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Bertie County Rivers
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   The Albemarle Sound is a very large waterway that is several miles wide and nearly seventy mile in length. In the beginning it served as an important water highway for coastal and world trade. Over the early settlement of the Colony, seagoing vessels sailed through several inlets as they pass inside the outer banks. When a vessel Sailed due east from Manteo they would arrive at what later would be Bertie County.  
    
    Bertie County is in reality a peninsula, because it is surrounded on three sides by water. One side is Chowan River that starts in the state of Virginia and flows southeast and later formed the northern border of Bertie County. This river at her widest point is over one mile wide when it joins the Albemarle Sound just adjacent to Eden House and the US Highway 17. The other two sides are the Roanoke River. It has a width varying between 300 and 900 feet it is located in northeastern North Carolina. The river flows from the dam at Roanoke Rapids Lake and flows along two sides of Bertie county and serves as the boarder till it meets the Albemarle Sound. The Roanoke River is about 138 miles long. This River is the major tributary to Albemarle Sound.

   A total of five rivers originate within Bertie or flowed along the shoreline on each side of the county before entering the Albemarle Sound. Bachelors Bay at the head of Albemarle Sound this is a sizable body of water that starts to narrow down into a point, where four rivers emptying into the area. They are the Cashie, middle, eastmost, and Roanoke River. Heading west upstream from the mouth of the Cashie you find the first branch that is named Wading Place Creek. It is located on the right side only a few miles upstream from the start at Batchelor Bay. This Creek takes a direction that heads north where it immediately divides near the mouth into Wading Place Creek on the left and Chiska Creek to the right. The main branch of the creek leads toward the left and travels to where it starts near the Merry Hill community. Both the Wading Place and Chiska (Choowatic) are less than ten miles in length.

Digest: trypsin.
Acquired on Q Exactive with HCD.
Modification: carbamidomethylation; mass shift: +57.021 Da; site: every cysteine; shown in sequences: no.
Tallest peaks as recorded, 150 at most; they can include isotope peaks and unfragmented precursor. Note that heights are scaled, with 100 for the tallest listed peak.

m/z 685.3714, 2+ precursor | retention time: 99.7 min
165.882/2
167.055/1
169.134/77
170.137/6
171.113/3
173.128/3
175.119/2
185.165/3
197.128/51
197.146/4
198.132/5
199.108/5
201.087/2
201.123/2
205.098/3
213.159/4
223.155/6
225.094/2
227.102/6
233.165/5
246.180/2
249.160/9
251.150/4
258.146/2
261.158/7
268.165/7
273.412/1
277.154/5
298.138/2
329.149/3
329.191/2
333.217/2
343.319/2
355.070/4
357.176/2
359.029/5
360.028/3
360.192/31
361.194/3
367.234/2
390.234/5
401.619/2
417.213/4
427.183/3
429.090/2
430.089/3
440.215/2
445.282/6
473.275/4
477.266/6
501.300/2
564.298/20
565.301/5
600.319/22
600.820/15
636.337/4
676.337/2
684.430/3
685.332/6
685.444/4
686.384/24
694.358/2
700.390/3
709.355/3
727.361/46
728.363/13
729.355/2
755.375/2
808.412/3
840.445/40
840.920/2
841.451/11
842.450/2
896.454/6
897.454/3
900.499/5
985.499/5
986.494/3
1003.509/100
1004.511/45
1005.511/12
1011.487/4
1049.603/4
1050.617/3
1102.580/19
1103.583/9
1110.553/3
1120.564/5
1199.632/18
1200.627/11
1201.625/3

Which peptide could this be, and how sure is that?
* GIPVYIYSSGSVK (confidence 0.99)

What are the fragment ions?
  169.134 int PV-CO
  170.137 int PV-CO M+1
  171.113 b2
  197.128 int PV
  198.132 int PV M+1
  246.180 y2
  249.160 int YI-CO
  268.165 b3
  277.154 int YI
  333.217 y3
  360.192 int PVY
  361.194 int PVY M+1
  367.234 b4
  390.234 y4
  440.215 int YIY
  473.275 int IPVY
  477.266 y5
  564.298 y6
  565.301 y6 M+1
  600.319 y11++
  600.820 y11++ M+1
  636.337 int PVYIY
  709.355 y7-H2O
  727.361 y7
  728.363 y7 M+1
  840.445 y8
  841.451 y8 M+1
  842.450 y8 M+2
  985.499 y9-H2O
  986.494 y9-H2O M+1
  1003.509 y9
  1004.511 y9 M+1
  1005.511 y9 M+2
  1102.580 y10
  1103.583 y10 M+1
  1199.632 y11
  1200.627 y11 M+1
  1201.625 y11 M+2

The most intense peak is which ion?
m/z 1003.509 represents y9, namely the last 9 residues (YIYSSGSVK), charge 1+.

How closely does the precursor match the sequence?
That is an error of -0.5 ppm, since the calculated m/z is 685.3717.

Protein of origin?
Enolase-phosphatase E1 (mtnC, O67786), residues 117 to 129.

Salmon Creek in addition to the five rivers that originated or passed next to Bertie County there are two major creeks that flow into the headwaters of the sound. The largest is Salmon Creek with her entrance a couple of miles east of Eden House. Where it empties into the Albemarle sound. At the west end of Albemarle sound is where the Chowan, Middle, Eastmost, Cashie and Roanoke Rivers plus Salmon and Cashoke Creeks all empty into that body of water. Near the head of this Bay and to the right is Cashoke Creek that starts near the entrance to Cashie River. Some maps have it emptying into the mouth of the Cashie. This stream travels northwest and ends near Merry Hill. On the route it passes the Shipyard Landing.

    Chowan  River the upper branched of the Chowan River extends northwest and goes pass Eden House , Ashland, Mount Gould, White and Perry's Beach, Colerain, Harrellsville and Tunis. Where it now crosses underneath SR 158 / US #13 Highways. Just pass Winton it now becomes a much smaller river that continues upstream. The Meherrin River branches off to the left a couple of miles south of Winton to pass Murfreeboro and continues northwest and then near Boykin and then Nottingham Virginia.

       With all these places for me to fish and the relative deep waters makes it an ideal place to catch fish in the spring when they head to the shoreline near the banks to spawn. At this time of the year the herring, shad and rock fingerlings had hatched and created a feasting table for the now very active larger species due to the warming water conditions. All of this made the area a prime fishing ground. On a good day you could catch 50 to 100 White Perch in the Chowan River during the migration season as they traveled upstream to spawn.